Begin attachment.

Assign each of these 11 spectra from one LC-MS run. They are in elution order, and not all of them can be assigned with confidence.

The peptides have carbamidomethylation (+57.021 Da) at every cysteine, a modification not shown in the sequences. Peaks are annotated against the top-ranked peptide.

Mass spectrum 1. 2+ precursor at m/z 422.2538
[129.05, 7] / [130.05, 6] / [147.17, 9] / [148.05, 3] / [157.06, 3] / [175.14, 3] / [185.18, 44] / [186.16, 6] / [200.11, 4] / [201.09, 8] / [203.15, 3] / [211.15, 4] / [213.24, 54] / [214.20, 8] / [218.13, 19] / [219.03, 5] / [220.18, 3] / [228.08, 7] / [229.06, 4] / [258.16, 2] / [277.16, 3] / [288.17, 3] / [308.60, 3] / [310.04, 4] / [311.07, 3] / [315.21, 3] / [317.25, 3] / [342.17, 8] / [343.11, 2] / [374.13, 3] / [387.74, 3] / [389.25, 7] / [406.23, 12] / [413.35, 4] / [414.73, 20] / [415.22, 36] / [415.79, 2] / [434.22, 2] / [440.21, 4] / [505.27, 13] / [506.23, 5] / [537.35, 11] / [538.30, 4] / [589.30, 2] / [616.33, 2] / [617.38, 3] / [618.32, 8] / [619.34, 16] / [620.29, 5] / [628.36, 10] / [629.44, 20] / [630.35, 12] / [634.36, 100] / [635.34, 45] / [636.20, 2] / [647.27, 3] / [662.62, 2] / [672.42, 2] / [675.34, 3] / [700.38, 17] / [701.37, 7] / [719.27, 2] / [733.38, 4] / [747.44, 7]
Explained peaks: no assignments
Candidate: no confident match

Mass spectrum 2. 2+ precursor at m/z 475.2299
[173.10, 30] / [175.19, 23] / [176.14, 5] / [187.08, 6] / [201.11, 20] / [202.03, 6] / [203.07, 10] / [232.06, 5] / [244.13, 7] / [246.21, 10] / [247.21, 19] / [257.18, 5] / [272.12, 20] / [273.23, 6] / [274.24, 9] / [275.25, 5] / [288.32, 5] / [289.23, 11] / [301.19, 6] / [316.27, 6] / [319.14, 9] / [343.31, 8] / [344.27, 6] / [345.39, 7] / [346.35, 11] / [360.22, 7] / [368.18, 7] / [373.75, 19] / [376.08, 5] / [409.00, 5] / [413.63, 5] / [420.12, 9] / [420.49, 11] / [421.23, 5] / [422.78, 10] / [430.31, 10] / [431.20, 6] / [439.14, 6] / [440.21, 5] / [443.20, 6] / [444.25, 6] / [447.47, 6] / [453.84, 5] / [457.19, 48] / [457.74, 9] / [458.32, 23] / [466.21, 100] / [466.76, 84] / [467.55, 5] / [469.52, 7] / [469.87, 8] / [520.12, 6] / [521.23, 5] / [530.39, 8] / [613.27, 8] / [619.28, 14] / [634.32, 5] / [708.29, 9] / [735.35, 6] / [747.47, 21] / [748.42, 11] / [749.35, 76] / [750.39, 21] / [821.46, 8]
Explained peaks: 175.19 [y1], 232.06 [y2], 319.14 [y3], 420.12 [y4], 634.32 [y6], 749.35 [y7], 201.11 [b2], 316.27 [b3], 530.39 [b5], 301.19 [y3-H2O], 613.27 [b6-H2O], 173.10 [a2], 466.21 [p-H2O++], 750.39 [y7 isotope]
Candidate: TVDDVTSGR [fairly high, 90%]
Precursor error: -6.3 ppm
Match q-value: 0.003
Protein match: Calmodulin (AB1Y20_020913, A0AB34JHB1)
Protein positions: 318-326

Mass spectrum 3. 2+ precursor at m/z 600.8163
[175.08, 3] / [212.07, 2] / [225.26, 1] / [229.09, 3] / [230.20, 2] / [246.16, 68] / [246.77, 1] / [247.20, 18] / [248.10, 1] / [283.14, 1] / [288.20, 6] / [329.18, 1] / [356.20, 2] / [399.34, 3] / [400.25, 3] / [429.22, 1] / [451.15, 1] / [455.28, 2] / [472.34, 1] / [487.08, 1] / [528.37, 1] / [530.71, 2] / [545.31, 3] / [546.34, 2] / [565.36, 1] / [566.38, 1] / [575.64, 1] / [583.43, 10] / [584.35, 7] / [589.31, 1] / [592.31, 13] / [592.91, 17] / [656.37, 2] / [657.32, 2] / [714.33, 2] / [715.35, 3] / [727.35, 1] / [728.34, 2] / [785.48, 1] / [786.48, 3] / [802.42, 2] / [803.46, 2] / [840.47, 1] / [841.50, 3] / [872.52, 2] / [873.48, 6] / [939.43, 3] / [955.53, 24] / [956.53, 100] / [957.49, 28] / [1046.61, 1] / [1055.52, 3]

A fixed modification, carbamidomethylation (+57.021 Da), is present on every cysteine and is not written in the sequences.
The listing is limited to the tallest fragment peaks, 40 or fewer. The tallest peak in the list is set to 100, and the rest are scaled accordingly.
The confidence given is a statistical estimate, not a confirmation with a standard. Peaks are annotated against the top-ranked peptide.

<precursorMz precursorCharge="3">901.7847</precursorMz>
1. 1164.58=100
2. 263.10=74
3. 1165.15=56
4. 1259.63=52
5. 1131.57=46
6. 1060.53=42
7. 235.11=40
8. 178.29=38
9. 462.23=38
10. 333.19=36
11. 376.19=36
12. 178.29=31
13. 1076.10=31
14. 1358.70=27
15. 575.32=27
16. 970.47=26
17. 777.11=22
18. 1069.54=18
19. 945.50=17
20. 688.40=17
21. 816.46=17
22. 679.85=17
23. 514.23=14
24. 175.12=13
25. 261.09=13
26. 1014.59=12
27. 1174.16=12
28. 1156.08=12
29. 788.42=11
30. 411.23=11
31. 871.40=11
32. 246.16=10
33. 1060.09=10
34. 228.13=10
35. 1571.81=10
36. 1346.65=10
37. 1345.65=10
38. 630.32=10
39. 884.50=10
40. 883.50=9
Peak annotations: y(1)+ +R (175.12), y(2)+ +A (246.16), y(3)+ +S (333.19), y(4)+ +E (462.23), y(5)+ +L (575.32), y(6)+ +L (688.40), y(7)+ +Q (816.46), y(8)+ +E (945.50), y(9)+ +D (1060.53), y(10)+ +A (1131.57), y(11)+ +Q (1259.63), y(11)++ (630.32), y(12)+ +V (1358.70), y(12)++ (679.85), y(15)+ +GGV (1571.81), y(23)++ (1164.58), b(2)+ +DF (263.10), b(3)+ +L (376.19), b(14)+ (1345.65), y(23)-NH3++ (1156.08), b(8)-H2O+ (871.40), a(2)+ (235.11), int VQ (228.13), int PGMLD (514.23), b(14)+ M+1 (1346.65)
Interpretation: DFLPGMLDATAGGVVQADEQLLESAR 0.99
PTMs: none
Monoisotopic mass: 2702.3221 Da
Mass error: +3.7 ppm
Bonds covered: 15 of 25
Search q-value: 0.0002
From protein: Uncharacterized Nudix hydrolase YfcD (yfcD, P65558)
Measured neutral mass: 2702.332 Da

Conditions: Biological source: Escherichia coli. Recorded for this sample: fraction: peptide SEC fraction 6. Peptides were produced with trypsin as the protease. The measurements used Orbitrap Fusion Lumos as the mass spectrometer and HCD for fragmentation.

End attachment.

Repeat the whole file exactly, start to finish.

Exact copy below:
Assign each of these 11 spectra from one LC-MS run. They are in elution order, and not all of them can be assigned with confidence.

The peptides have carbamidomethylation (+57.021 Da) at every cysteine, a modification not shown in the sequences. Peaks are annotated against the top-ranked peptide.

Mass spectrum 1. 2+ precursor at m/z 422.2538
[129.05, 7] / [130.05, 6] / [147.17, 9] / [148.05, 3] / [157.06, 3] / [175.14, 3] / [185.18, 44] / [186.16, 6] / [200.11, 4] / [201.09, 8] / [203.15, 3] / [211.15, 4] / [213.24, 54] / [214.20, 8] / [218.13, 19] / [219.03, 5] / [220.18, 3] / [228.08, 7] / [229.06, 4] / [258.16, 2] / [277.16, 3] / [288.17, 3] / [308.60, 3] / [310.04, 4] / [311.07, 3] / [315.21, 3] / [317.25, 3] / [342.17, 8] / [343.11, 2] / [374.13, 3] / [387.74, 3] / [389.25, 7] / [406.23, 12] / [413.35, 4] / [414.73, 20] / [415.22, 36] / [415.79, 2] / [434.22, 2] / [440.21, 4] / [505.27, 13] / [506.23, 5] / [537.35, 11] / [538.30, 4] / [589.30, 2] / [616.33, 2] / [617.38, 3] / [618.32, 8] / [619.34, 16] / [620.29, 5] / [628.36, 10] / [629.44, 20] / [630.35, 12] / [634.36, 100] / [635.34, 45] / [636.20, 2] / [647.27, 3] / [662.62, 2] / [672.42, 2] / [675.34, 3] / [700.38, 17] / [701.37, 7] / [719.27, 2] / [733.38, 4] / [747.44, 7]
Explained peaks: no assignments
Candidate: no confident match

Mass spectrum 2. 2+ precursor at m/z 475.2299
[173.10, 30] / [175.19, 23] / [176.14, 5] / [187.08, 6] / [201.11, 20] / [202.03, 6] / [203.07, 10] / [232.06, 5] / [244.13, 7] / [246.21, 10] / [247.21, 19] / [257.18, 5] / [272.12, 20] / [273.23, 6] / [274.24, 9] / [275.25, 5] / [288.32, 5] / [289.23, 11] / [301.19, 6] / [316.27, 6] / [319.14, 9] / [343.31, 8] / [344.27, 6] / [345.39, 7] / [346.35, 11] / [360.22, 7] / [368.18, 7] / [373.75, 19] / [376.08, 5] / [409.00, 5] / [413.63, 5] / [420.12, 9] / [420.49, 11] / [421.23, 5] / [422.78, 10] / [430.31, 10] / [431.20, 6] / [439.14, 6] / [440.21, 5] / [443.20, 6] / [444.25, 6] / [447.47, 6] / [453.84, 5] / [457.19, 48] / [457.74, 9] / [458.32, 23] / [466.21, 100] / [466.76, 84] / [467.55, 5] / [469.52, 7] / [469.87, 8] / [520.12, 6] / [521.23, 5] / [530.39, 8] / [613.27, 8] / [619.28, 14] / [634.32, 5] / [708.29, 9] / [735.35, 6] / [747.47, 21] / [748.42, 11] / [749.35, 76] / [750.39, 21] / [821.46, 8]
Explained peaks: 175.19 [y1], 232.06 [y2], 319.14 [y3], 420.12 [y4], 634.32 [y6], 749.35 [y7], 201.11 [b2], 316.27 [b3], 530.39 [b5], 301.19 [y3-H2O], 613.27 [b6-H2O], 173.10 [a2], 466.21 [p-H2O++], 750.39 [y7 isotope]
Candidate: TVDDVTSGR [fairly high, 90%]
Precursor error: -6.3 ppm
Match q-value: 0.003
Protein match: Calmodulin (AB1Y20_020913, A0AB34JHB1)
Protein positions: 318-326

Mass spectrum 3. 2+ precursor at m/z 600.8163
[175.08, 3] / [212.07, 2] / [225.26, 1] / [229.09, 3] / [230.20, 2] / [246.16, 68] / [246.77, 1] / [247.20, 18] / [248.10, 1] / [283.14, 1] / [288.20, 6] / [329.18, 1] / [356.20, 2] / [399.34, 3] / [400.25, 3] / [429.22, 1] / [451.15, 1] / [455.28, 2] / [472.34, 1] / [487.08, 1] / [528.37, 1] / [530.71, 2] / [545.31, 3] / [546.34, 2] / [565.36, 1] / [566.38, 1] / [575.64, 1] / [583.43, 10] / [584.35, 7] / [589.31, 1] / [592.31, 13] / [592.91, 17] / [656.37, 2] / [657.32, 2] / [714.33, 2] / [715.35, 3] / [727.35, 1] / [728.34, 2] / [785.48, 1] / [786.48, 3] / [802.42, 2] / [803.46, 2] / [840.47, 1] / [841.50, 3] / [872.52, 2] / [873.48, 6] / [939.43, 3] / [955.53, 24] / [956.53, 100] / [957.49, 28] / [1046.61, 1] / [1055.52, 3]

A fixed modification, carbamidomethylation (+57.021 Da), is present on every cysteine and is not written in the sequences.
The listing is limited to the tallest fragment peaks, 40 or fewer. The tallest peak in the list is set to 100, and the rest are scaled accordingly.
The confidence given is a statistical estimate, not a confirmation with a standard. Peaks are annotated against the top-ranked peptide.

<precursorMz precursorCharge="3">901.7847</precursorMz>
1. 1164.58=100
2. 263.10=74
3. 1165.15=56
4. 1259.63=52
5. 1131.57=46
6. 1060.53=42
7. 235.11=40
8. 178.29=38
9. 462.23=38
10. 333.19=36
11. 376.19=36
12. 178.29=31
13. 1076.10=31
14. 1358.70=27
15. 575.32=27
16. 970.47=26
17. 777.11=22
18. 1069.54=18
19. 945.50=17
20. 688.40=17
21. 816.46=17
22. 679.85=17
23. 514.23=14
24. 175.12=13
25. 261.09=13
26. 1014.59=12
27. 1174.16=12
28. 1156.08=12
29. 788.42=11
30. 411.23=11
31. 871.40=11
32. 246.16=10
33. 1060.09=10
34. 228.13=10
35. 1571.81=10
36. 1346.65=10
37. 1345.65=10
38. 630.32=10
39. 884.50=10
40. 883.50=9
Peak annotations: y(1)+ +R (175.12), y(2)+ +A (246.16), y(3)+ +S (333.19), y(4)+ +E (462.23), y(5)+ +L (575.32), y(6)+ +L (688.40), y(7)+ +Q (816.46), y(8)+ +E (945.50), y(9)+ +D (1060.53), y(10)+ +A (1131.57), y(11)+ +Q (1259.63), y(11)++ (630.32), y(12)+ +V (1358.70), y(12)++ (679.85), y(15)+ +GGV (1571.81), y(23)++ (1164.58), b(2)+ +DF (263.10), b(3)+ +L (376.19), b(14)+ (1345.65), y(23)-NH3++ (1156.08), b(8)-H2O+ (871.40), a(2)+ (235.11), int VQ (228.13), int PGMLD (514.23), b(14)+ M+1 (1346.65)
Interpretation: DFLPGMLDATAGGVVQADEQLLESAR 0.99
PTMs: none
Monoisotopic mass: 2702.3221 Da
Mass error: +3.7 ppm
Bonds covered: 15 of 25
Search q-value: 0.0002
From protein: Uncharacterized Nudix hydrolase YfcD (yfcD, P65558)
Measured neutral mass: 2702.332 Da

Conditions: Biological source: Escherichia coli. Recorded for this sample: fraction: peptide SEC fraction 6. Peptides were produced with trypsin as the protease. The measurements used Orbitrap Fusion Lumos as the mass spectrometer and HCD for fragmentation.